“Of course it doesn’t work! It isn’t temporally interphased. Levi,” she said, “the only things that are temporally interphased appear to be ourselves and Otra’s hostess gifts.”
“Huh, that’s kinda interesting.”
“It’s more than a little bit disquieting,” she gritted her teeth as she delivered the bad news; “this is the only food. Do you understand that? And unless those two people can figure out what the devil’s going on, you and I are,” she sighed and massaged her temples, “stuck here.”
“Oh. Uh, didn’t think that would happen.”
“I don’t suppose you would have!” she yelled, and then she dialed it back several notches. She looked at him. “May I inquire as to what you thought you were doing?”
“I made the transporter faster.”
“Because a fraction of minute isn’t fast enough?”
“Well, um, it was a problem and I solved it.” He looked at her proudly. “Uh, it wasn’t a problem?”
“No, it was not a bloody problem!” Carmen patted down Kevin a little in order to locate his PADD. But when she tried to tap on it, it didn’t work. “I’m moving too fast to register anything.” She put the part-Gorn’s PADD back where she’d found it. She then tried a replicator in the room, but it didn’t respond to her, either. “We’ll need to send a message by some other means.”
Kevin felt a bit of patting on his person. “Darlin’,” he said to Yilta, “we got ourselves a bit of a crisis here. I’m thinkin’ it’s not a good time for hanky-panky.”
“It wasn’t me.” Yilta went back to running a diagnostic on the transporter to try to find Levi and Carmen.
Carmen’s gaze swept around the transporter room until her eyes alit on her packages. “Sorry, Otra.” She mumbled a little to herself and began opening some of the boxes. “Help me with this. Tear the wrapping paper off in strips, see?”
“Uh, sure.” They worked silently for a little while until Levi asked, “Uh, what are we doing?”
“We are going to spell out a message in wrapping paper bits and bobs.” There were some ribbons, too, so she used them as well. “We’re going to spell out invert coupler and hope they’ll figure it out from there.”
“Oh, um, okay.”
Within the span of what felt like several minutes, but was a fraction of a few seconds, in real time, they had most of the message together. “Huh,” Carmen commented as she surveyed their handiwork. “We need a little more. Forgive me, Otra.” She pulled a baguette out of its sleeve and used both the sleeve and chunks of the bread to finish the message.
“They should, um; they need to know it’s from us.”
“You’re right. How the devil are we going to do that?”
The two of them thought for a while. “We could leave our PADDs.”
“They’ll just go into sleep mode if they’ll even work at all,” Carmen countered. “It might not be too clear.”
She gave him a look. “I am not stripping for you, Mister Cavendish.”
“Oh, um, uh,” he squirmed a bit. “We could get stuff from our offices.”
“If the replicator doesn’t work, and I can’t engage Kevin’s PADD, I suspect that we can’t get the doors to trip open.”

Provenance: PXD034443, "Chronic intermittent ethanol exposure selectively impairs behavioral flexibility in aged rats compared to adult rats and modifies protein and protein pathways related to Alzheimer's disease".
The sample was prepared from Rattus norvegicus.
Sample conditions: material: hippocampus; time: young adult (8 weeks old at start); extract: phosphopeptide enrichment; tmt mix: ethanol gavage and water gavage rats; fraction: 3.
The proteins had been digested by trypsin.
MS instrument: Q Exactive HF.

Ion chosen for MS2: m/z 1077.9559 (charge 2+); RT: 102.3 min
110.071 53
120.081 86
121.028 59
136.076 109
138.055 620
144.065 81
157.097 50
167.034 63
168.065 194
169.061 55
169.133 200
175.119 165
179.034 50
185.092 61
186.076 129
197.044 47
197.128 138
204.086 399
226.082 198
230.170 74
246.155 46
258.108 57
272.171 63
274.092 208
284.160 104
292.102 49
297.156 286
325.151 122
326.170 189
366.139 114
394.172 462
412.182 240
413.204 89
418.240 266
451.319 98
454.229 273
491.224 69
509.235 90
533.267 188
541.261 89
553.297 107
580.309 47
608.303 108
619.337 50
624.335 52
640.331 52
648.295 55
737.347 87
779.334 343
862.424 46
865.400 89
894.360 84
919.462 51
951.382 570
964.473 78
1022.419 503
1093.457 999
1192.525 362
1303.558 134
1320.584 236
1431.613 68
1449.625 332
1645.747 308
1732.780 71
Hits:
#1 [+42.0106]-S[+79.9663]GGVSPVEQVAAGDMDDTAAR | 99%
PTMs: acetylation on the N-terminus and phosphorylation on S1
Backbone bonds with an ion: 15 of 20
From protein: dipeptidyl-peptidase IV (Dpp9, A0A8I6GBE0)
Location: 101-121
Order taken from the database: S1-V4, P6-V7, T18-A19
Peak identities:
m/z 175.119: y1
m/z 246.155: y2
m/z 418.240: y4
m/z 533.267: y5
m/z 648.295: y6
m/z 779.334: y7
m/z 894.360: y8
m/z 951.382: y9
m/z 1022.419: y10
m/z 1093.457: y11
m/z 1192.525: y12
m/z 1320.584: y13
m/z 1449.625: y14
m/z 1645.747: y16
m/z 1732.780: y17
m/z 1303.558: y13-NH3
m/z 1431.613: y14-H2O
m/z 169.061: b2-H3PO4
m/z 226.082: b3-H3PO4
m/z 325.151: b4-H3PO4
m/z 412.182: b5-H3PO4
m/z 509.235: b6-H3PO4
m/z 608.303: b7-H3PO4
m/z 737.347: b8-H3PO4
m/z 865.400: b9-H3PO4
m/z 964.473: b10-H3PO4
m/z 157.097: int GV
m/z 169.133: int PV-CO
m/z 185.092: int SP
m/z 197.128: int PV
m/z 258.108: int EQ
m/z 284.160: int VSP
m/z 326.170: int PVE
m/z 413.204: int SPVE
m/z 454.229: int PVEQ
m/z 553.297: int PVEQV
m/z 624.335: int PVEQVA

“Right. Huh.” He looked over the remainder of Otra’s ruined hostess gifts. There was a bottle of Scotch. “Nothing here.”
“No, no, wait!” Carmen eyed the Scotch. She then explained, “I think everyone knows I like a bit of this.”
“Yes,” she intoned. “I’ll leave this. And I’ll leave it opened. Then it’ll be obvious that at least I’m still in the transporter room.” She broke the seals on the bottle. “Here’s mud in your eye.”
She upended the bottle and took a healthy snort. She brandished it at him. “Hair of the dog, for your troubles?”
“My mother says that stuff is the devil’s own water.”
“Your mother is, uh,” Carmen thought better of what she was about to say, and replaced the cap on the bottle. “She has her opinions, and I’ll wager they’re rather strong ones. Was it difficult growing up, just the two of you?” She placed the bottle on the transporter console so that it would be noticed.
“Huh? Um, a bit, I guess.”
They were quiet for several minutes. “It’s a bit frightening,” Carmen admitted, “to think that they are right there, and we are here, and they have no idea.”
“If we don’t catch their attention,” Carmen explained, “the only food we have is the Scotch and the baguette. We wouldn’t last a week.”
“It, uh, they won’t be that slow.”
They waited another two hours, or at least it felt that way.
“I can’t find anything,” Yilta complained.
“Do you smell booze?” Kevin asked. There was a trill in his ear, and he answered it. “O’Connor.”
“Where are Levi and Carmen?” It was Otra. “I thought you said everyone transported over three hours ago.”
“I did. But, uh, dammit, Levi altered the transporter somehow. Yilta and I dunno where they are.”
Otra sighed. “Oh, my. Let me know if you make any progress, or you need any help. I’ve got the Vulcan Unit’s engineers in the main dining room, and they’re taking apart my old sound system. Should I send them along?”
“Uh, not yet. But tell ‘em to put your stuff back together,” Kevin suggested. “O’Connor out.”
“It feels like it’s close to midnight,” Carmen commented, “although Lord knows what it truly is. Tell me, Levi, do you ever think of meaning?”
“Life. Do you ever ponder its mysteries? Do you think you know its meaning?”
“Sure I do.”
“I beg your pardon?” Carmen blinked a few times. Maybe she’d had more of the Scotch than she’d thought, or their temporally interphased existence was multiplying the effect.